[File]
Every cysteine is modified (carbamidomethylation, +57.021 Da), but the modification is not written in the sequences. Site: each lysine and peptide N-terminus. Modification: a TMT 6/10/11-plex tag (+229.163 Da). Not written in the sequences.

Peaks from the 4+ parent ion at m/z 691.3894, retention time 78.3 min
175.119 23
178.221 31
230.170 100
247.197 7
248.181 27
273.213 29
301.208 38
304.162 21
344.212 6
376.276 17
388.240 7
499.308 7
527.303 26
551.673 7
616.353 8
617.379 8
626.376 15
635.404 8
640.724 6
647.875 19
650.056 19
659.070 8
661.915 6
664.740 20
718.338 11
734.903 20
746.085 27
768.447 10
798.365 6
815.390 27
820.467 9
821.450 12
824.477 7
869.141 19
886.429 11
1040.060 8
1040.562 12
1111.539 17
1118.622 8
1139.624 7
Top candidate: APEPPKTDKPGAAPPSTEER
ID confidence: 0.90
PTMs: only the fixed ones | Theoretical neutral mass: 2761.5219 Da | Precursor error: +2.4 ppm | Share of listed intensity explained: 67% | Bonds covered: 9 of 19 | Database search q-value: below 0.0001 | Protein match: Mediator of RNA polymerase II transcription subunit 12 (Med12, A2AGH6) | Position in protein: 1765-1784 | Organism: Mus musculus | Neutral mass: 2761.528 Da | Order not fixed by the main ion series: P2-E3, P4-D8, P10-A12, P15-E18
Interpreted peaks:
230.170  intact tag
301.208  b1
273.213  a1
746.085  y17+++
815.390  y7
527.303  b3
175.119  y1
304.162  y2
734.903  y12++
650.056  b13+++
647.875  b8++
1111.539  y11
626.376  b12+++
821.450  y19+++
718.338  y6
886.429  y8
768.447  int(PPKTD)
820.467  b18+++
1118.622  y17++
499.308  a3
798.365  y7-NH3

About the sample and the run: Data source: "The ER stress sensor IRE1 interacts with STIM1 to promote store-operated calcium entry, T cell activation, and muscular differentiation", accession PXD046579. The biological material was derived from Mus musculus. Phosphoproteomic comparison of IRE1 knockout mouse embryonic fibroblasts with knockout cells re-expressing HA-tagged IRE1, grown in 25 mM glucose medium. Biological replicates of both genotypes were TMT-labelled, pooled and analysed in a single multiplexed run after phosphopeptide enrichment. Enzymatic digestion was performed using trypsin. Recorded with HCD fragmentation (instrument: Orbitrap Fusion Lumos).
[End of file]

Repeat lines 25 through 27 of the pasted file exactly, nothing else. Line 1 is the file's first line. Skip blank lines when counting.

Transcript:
661.915 6
664.740 20
718.338 11